Make your next expo visit a successful one with our expert tips. Spoiler alert: Most of the work happens before you arrive.

Before you go

Before booking an expo, do your homework and check it’s right for you. If you have an ideal customer you want to target, find the best event to meet them. If in doubt, expo organisers should also be able to provide you with the demographics of people who attend. Do a cost-benefit analysis to decide if going to the expo is worth the outlay for you and your business.

If you’re having a booth, think about the best place for it to be positioned. You want to be in the main thoroughfare, not tucked away at the edge of the exhibition space. Bigger booths are obviously better, as are corner positions.

Next , decide what you want to showcase. Booth sizes can be deceptive! The best way to work out what will fit comfortably in your space is to use masking tape to mark out the size of your booth on the floor of your office. Then use more masking tape to mark out the things that will be in your booth, and try walking around it.

Make your booth simple and visual, with supporting objects such as brochures, business cards and product samples. People love being about to touch, feel and play with things. Make sure your graphics are professionally designed, eye-catching and light on text. It’s also useful to attract attention to your stand with a video or animation on loop. One thing to skip? Too much furniture. It’s expensive, and it means people can’t get into and around your space easily.

Expos are a great way of gathering information about your prospective customers using a simple survey during the event. Make sure you set this up beforehand. You could use SurveyMonkey and collect responses with QR codes or iPads at the event. Have printed copies too. It’s good to limit expo surveys to no more than a page of questions.

Check if the expo offers a service that allows you to collect attendee contact details by scanning their name tag when they come to your booth. The service usually isn’t cheap but it’s worth its weight in gold. It’s the most efficient way to collect people’s details, especially when you consider you’ll be more likely to capture everyone and potentially save hours transferring contact details from business cards to spreadsheets.

Assign friendly people to work on your booth, who like speaking to others and have a sound understanding of your product or service. In some cases this might mean a mixed team, with extroverts who can attract people to the booth and introduce others with a strong depth of knowledge about your product.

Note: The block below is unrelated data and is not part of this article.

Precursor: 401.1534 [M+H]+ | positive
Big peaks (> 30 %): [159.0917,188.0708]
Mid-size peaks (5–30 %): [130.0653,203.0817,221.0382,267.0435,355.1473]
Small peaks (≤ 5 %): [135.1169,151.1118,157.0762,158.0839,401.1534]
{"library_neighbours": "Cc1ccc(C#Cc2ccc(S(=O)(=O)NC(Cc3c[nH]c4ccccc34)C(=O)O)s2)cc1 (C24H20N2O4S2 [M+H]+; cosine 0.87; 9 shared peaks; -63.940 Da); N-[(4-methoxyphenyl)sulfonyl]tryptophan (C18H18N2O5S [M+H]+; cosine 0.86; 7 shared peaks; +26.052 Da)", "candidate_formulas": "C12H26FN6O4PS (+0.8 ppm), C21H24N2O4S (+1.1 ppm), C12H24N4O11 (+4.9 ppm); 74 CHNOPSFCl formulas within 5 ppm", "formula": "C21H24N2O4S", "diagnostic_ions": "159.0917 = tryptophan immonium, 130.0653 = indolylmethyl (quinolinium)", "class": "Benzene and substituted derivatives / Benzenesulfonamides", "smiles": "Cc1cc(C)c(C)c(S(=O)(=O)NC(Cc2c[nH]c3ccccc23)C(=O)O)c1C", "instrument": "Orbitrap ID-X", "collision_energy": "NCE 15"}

Finally, before you leave, write a pro forma email you can use to follow up on leads during the event. Keep it simple and customisable and don’t forget your business cards.

At the expo

When you meet people, don’t immediately launch in your pitch. Instead, ask questions. Why are they at the expo? What at they hoping to get out of it? What drew them to your booth? What are they looking for? Make the conversation more about what they’re after than what you’re selling.

Armed with this information, you can then introduce your product or service, directing your pitch to what the other person wants or needs. At the end of the conversation, you can usually can exchange business cards or scan their name tag. Be diligent about collecting as many contact details as you can.

While speaking to people or immediately after, write some brief notes. Jot down their name, what they were interested in and why, as well as any follow up you promised. This way, when you do get in touch, it’s for a reason. Use your pro forma email to follow up within 24-48 hours of meeting someone—even if the event is still going.

After you get back

Complete any remaining follow ups, prioritising hot leads. (If you used a scanning service, you should receive an Excel spreadsheet with contact details at the end of the event.) Email is the best way to get in touch in the first instance, sending through any information requested at the expo. You might also offer to catch up and discuss further over a coffee.

If you used the expo to gather market intelligence, now’s the time to collate your survey results. Analyse the data and enjoy making informed decisions about the future of your product or service.